The Incentive Research Foundation, based in St. Louis, MO., is a private not-for-profit foundation that funds research studies and develops products serving all segments of the global incentive industry. With permission, here are their Top Five Incentive Travel Trends for 2011.
1. Cautious optimism emerges
At the 2010 IRF Roundtables, approximately four in ten participants said the economy has had a slightly positive impact on their ability to plan and implement non-cash incentive (travel/merchandise) programs. Although this figure is considerably better than this time last year, optimism is rightfully tempered by the fragile and emerging state of the U.S economy.
2. Adjusting to a ‘new normal’
Fully 60 per cent of IRF roundtable participants said business seems to be settling into a new lower level of activity. Organizations are starting to adapt rather than reduce or eliminate programs. In the roundtable discussions, participants spoke of developing new ways to justify programs, reevaluating business models, and focusing only on business prospects with well-qualified potential. This includes molding travel programs to fit into budgetary constraints, which often included a reduction in qualifiers, fewer management attendees, fewer room gifts and less than five-star properties.
3. Going, going, gone global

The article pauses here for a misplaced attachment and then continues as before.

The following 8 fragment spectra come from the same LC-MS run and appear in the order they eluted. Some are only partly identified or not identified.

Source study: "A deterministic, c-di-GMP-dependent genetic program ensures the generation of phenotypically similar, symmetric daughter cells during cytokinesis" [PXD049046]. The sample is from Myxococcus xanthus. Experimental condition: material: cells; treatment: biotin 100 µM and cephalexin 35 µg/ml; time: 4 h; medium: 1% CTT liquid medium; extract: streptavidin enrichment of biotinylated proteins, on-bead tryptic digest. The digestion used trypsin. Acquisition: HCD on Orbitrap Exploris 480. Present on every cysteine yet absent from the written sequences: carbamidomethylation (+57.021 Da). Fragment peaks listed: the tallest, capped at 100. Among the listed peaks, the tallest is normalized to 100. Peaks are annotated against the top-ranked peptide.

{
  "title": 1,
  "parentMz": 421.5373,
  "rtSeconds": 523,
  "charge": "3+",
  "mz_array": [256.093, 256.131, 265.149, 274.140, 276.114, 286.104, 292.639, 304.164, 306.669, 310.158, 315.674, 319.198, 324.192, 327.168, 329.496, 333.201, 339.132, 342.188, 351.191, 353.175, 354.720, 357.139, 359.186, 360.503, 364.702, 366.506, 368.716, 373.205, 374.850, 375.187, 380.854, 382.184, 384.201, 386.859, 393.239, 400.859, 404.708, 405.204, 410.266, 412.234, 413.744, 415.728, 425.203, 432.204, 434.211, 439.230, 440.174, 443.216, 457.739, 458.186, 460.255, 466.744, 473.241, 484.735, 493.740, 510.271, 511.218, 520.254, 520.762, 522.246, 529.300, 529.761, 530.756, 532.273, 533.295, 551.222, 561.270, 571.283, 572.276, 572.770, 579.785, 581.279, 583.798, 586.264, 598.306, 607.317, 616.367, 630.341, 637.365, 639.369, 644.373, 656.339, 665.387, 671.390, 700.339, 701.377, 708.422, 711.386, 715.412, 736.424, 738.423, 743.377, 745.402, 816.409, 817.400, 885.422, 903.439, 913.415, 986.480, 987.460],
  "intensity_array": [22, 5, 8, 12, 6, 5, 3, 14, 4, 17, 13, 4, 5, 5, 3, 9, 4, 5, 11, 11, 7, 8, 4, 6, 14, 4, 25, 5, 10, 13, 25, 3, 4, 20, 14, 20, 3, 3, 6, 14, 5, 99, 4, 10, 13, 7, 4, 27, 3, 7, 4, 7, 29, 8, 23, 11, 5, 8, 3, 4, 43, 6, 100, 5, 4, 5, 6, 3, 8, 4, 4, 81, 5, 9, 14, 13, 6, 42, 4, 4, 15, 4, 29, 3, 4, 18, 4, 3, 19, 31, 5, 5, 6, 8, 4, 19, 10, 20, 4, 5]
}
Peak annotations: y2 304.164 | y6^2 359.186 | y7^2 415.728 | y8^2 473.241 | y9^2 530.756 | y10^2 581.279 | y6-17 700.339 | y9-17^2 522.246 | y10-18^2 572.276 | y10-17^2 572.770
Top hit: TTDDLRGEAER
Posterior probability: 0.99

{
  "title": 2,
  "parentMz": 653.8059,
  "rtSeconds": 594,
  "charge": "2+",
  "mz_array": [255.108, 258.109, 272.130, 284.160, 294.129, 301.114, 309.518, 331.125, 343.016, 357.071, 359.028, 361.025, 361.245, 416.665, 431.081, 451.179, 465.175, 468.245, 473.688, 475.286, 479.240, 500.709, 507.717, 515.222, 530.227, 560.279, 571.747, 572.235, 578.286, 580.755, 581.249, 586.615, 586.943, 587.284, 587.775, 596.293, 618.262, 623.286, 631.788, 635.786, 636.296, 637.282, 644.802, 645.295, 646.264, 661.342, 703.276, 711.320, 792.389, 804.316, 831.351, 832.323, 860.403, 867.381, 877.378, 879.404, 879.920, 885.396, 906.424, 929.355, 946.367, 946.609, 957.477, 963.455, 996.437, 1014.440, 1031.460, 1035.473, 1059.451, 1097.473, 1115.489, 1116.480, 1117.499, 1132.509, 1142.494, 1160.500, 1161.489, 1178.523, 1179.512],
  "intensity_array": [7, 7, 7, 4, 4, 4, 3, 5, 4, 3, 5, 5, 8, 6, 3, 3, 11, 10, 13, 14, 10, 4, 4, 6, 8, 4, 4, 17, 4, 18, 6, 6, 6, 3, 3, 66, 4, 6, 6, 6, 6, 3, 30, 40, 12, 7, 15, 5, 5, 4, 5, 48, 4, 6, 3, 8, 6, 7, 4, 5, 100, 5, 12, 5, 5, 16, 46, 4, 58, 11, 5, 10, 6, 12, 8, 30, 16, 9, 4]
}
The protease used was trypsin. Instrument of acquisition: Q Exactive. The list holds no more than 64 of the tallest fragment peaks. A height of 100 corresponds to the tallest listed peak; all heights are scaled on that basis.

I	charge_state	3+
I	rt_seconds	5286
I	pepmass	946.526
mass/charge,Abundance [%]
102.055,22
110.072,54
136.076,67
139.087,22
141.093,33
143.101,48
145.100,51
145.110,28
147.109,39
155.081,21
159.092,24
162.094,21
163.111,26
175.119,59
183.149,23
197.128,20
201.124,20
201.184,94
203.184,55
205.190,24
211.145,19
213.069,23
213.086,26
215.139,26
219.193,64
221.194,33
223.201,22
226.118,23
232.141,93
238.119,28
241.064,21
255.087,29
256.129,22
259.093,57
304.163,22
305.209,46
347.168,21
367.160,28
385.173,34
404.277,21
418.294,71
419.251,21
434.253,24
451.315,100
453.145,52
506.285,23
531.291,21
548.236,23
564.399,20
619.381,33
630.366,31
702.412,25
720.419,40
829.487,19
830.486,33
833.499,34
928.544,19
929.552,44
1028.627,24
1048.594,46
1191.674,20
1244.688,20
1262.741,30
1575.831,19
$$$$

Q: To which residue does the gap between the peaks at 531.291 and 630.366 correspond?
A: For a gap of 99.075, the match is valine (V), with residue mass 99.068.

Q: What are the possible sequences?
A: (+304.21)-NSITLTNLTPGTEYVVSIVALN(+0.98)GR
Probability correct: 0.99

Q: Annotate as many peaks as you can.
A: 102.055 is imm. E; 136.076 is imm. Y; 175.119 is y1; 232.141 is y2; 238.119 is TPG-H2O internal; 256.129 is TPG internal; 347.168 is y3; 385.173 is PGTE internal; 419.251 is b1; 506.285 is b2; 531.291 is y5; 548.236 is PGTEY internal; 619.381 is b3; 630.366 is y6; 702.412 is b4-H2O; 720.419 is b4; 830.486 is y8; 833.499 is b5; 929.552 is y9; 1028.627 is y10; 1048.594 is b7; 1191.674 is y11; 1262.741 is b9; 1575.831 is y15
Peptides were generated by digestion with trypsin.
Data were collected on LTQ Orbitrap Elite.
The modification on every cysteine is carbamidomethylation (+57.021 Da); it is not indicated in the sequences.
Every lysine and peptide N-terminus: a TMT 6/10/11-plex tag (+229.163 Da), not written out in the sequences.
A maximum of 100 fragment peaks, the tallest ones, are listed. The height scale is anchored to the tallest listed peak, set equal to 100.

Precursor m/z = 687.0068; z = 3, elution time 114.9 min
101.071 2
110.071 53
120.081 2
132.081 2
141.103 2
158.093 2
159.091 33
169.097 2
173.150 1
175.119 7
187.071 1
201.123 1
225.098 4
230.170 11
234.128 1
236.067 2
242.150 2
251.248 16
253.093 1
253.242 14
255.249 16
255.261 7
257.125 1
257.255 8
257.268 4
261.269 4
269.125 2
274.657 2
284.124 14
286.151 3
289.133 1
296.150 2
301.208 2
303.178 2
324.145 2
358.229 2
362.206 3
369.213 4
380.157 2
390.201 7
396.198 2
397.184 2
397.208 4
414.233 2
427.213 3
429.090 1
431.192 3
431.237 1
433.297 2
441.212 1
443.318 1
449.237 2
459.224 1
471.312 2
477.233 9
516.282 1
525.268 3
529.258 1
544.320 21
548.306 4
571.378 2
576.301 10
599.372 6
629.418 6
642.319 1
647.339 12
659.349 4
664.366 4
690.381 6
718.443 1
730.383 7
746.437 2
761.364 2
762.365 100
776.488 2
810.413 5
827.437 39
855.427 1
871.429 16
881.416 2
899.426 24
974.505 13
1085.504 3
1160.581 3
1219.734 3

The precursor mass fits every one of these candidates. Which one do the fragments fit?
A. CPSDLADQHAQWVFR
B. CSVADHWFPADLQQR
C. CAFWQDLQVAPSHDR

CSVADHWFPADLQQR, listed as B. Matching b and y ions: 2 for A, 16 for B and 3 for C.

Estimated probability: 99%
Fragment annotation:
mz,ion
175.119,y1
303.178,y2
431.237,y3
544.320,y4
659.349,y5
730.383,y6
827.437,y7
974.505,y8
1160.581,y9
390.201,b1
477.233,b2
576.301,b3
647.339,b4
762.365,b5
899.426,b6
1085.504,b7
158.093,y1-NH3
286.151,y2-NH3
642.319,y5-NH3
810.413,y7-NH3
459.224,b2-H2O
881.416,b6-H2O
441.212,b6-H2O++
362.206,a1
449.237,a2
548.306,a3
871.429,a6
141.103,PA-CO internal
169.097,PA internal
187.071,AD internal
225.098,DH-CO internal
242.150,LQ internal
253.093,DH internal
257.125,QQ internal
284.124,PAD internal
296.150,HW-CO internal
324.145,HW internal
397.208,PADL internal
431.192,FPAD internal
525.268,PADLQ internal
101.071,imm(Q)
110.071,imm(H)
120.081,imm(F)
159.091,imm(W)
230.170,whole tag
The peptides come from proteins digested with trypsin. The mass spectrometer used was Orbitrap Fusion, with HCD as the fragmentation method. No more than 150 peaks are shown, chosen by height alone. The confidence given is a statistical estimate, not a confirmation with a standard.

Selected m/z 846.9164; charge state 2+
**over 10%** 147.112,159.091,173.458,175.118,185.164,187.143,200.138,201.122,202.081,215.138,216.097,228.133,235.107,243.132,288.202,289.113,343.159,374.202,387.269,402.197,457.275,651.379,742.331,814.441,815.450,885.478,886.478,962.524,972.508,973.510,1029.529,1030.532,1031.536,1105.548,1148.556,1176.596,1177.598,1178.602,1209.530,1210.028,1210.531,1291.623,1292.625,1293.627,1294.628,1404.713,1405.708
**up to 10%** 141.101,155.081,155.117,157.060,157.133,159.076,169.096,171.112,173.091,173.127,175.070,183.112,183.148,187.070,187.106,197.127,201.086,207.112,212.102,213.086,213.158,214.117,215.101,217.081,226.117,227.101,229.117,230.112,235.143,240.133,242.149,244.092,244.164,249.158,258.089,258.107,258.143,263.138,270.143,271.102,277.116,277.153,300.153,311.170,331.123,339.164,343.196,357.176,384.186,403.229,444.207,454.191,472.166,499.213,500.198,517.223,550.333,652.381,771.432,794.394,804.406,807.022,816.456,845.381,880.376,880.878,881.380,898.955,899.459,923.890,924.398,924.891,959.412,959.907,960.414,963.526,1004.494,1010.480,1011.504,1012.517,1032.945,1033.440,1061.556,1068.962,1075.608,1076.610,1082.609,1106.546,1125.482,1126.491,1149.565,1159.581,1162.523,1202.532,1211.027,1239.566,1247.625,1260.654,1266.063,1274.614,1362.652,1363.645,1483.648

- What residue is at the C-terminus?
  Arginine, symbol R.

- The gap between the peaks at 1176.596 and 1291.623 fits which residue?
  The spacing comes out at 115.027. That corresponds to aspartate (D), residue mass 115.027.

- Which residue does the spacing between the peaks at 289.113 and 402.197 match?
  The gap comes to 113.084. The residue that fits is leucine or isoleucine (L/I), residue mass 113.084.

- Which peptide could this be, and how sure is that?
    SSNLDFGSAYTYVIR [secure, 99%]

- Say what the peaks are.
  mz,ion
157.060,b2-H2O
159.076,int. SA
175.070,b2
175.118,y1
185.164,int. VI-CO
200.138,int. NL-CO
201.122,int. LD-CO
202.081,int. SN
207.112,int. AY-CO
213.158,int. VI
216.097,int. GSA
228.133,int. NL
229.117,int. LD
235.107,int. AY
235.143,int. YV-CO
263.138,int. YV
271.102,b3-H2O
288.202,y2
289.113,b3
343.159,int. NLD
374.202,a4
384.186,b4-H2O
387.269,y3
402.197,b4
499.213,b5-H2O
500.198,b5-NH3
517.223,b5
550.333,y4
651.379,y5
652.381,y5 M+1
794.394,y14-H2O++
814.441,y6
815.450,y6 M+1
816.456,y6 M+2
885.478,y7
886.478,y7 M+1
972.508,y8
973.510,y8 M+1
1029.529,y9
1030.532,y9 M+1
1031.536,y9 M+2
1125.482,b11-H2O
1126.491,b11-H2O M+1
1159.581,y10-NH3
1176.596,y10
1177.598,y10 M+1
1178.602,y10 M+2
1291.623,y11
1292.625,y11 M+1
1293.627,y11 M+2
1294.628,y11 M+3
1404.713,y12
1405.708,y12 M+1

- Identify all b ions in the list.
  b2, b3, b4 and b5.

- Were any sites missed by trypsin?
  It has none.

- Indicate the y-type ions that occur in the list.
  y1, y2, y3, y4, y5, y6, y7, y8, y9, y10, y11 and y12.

By 2015, more than 50 per cent of Brazilians, Indians and Chinese will be considered “middle income” consumers. In January 2011, Google searches on “employee engagement” were 10 times higher in India than in the U.S., five times higher in Singapore and four times higher in South Africa. India is now ranked third in searches for “employee recognition: – just behind the U.S. and Philippines. And India was just behind the U.S. in searches for sales incentives. This shows immense promise for incentives services overseas.
4. Redefining extravagance vs. necessity
As people, we are now more sensitive to and wary of extravagance in all forms. In the IRF Roundtables, 33 per cent of participants saw a switch from international to domestic travel as well as a reduction in the length of trips.
5. Preferring experience over product
People are beginning to clamour more for experiences than products. Just over 40 per cent of roundtable participants say they expect that individual travel will increase as a result of this change in personal preference. Experience has always been a strong part of incentive travel, but now must also become more present in merchandise incentives.